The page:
Slow decision-making is fine and often better if the decisions are careful and people are made aware of the processes and information as to why it is taking time and what may happen. The ponderous decision-making currently emerging from Cera is unacceptable because critical decisions, like housing support for those still homeless one year after the event, are late and ineffective. The country continues to embrace the idea that no one should be left ruined or damaged by the events of the past 18 months. The hundreds of families living in cold garages, the elderly living in housing unfit for humans, the people who are soon to be forced out of perfectly good houses, and the lack of appeal or review process all illustrate your lack of ability, or will, to accomplish this.

Gerry and Roger, you are failing to give people a vision for the future, and by doing so you are extending their suffering and sense of powerlessness.  You made the peculiar decision to separate the planning of the CBD from the rest of the city, asking the City Council to create a plan for this central area, but not the rest of the city/  Through the dark times of last year they created a remarkable process and a visionary plan, that was not without problems, but that did give vision to peoples voices and much needed hope to this city.   You then sat on this plan for endless months, only to finally accept to the vision but reject the process, as if the ends can be separated from the means to achieve it.  Once again transparency was removed and powerful decisions were made behind closed doors with out any sense of logic or honest agenda.  They appointment of professional teams to work on the city offers some hope, but again there is no communication about how they were appointed, what they are doing, how they hope to achieve it, and by what criteria their success will be judged.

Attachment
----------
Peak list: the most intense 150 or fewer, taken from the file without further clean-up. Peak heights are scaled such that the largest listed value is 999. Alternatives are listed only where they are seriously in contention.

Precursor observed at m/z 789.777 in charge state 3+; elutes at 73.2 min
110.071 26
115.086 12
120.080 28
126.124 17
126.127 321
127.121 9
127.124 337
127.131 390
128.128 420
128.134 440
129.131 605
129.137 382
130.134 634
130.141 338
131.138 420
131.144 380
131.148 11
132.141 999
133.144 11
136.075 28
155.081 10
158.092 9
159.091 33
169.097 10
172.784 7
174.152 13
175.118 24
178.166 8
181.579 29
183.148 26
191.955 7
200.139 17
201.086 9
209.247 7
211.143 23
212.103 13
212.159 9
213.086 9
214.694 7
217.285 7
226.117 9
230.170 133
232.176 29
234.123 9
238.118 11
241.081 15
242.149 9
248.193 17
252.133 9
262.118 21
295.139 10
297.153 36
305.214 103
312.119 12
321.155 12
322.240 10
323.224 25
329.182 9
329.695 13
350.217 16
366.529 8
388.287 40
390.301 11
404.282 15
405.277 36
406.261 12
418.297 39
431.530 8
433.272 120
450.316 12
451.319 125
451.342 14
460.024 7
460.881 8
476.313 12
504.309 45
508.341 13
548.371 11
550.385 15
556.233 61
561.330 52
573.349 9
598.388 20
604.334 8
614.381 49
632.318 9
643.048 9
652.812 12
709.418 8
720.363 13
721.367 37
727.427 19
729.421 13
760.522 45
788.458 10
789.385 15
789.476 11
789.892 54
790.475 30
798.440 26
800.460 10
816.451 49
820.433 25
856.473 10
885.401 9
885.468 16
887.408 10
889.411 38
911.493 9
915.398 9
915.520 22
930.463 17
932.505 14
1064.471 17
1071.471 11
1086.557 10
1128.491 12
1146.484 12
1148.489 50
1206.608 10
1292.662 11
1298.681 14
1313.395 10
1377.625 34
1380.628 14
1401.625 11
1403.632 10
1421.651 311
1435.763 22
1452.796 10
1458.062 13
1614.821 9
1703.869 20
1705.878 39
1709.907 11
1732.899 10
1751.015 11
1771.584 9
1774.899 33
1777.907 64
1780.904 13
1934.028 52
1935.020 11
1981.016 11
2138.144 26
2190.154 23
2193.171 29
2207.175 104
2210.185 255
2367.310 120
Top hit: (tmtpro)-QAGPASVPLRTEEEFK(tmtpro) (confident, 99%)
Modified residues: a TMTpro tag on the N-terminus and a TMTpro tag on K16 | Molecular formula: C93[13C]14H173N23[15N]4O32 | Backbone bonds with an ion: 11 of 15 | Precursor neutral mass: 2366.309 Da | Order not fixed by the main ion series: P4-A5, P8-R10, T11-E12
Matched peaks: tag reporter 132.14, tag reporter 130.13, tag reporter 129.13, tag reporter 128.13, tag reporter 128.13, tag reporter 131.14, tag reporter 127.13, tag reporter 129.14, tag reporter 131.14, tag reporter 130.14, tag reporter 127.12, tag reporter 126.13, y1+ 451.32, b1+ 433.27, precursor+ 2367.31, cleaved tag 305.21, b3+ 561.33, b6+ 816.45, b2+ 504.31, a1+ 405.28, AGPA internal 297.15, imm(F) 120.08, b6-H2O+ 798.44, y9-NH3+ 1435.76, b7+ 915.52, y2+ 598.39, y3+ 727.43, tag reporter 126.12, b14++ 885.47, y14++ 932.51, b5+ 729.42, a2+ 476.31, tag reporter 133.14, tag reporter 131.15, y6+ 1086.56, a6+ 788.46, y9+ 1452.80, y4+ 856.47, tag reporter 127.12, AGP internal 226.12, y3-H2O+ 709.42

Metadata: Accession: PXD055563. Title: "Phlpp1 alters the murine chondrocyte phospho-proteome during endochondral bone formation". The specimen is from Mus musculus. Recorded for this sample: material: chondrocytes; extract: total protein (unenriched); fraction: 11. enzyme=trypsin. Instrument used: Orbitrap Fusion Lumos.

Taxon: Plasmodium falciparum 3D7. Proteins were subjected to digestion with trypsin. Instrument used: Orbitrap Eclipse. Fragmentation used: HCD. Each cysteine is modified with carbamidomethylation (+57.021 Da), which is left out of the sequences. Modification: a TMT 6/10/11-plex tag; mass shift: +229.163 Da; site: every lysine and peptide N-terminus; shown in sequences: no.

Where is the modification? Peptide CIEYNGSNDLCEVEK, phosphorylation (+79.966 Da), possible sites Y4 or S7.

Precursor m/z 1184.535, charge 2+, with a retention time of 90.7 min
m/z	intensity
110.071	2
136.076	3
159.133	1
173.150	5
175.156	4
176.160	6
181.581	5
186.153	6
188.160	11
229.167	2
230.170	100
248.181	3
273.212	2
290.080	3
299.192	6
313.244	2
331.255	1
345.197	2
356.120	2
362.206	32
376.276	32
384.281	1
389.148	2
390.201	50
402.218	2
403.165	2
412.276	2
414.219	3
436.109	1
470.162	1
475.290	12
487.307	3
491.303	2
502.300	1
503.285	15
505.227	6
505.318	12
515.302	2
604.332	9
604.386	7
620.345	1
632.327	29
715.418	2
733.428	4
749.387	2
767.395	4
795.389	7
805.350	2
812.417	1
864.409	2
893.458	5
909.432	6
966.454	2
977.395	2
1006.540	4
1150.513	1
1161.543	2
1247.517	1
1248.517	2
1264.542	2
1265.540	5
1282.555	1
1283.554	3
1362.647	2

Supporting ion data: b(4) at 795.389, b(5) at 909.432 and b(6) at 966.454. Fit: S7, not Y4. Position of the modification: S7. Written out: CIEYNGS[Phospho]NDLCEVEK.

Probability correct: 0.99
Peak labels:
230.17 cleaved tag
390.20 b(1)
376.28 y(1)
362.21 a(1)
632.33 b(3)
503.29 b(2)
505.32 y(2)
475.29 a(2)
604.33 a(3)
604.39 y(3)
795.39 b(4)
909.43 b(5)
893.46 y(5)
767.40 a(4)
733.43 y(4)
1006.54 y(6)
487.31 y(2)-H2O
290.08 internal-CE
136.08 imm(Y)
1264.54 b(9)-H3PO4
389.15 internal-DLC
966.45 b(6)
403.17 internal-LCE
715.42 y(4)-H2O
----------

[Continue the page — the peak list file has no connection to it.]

Soon after the February 22nd quake extraordinary legislation was passed that gave you power to do what was needed to assure that people were protected in this city. At the time, many legal experts were worried at the scope and breadth of these powers. Dean Knight of Victoria University expressed concern that the Canterbury Earthquake Response and Recovery Act 2010, “gives ministers vast and untrammelled power to change laws in the name of earthquake recovery – without adequate checks and balances and that this legislation violates basic principles within our constitution and upsets our democratic infrastructure.” His concerns were echoed by others in the legal community. These are concerns which still need to be voiced.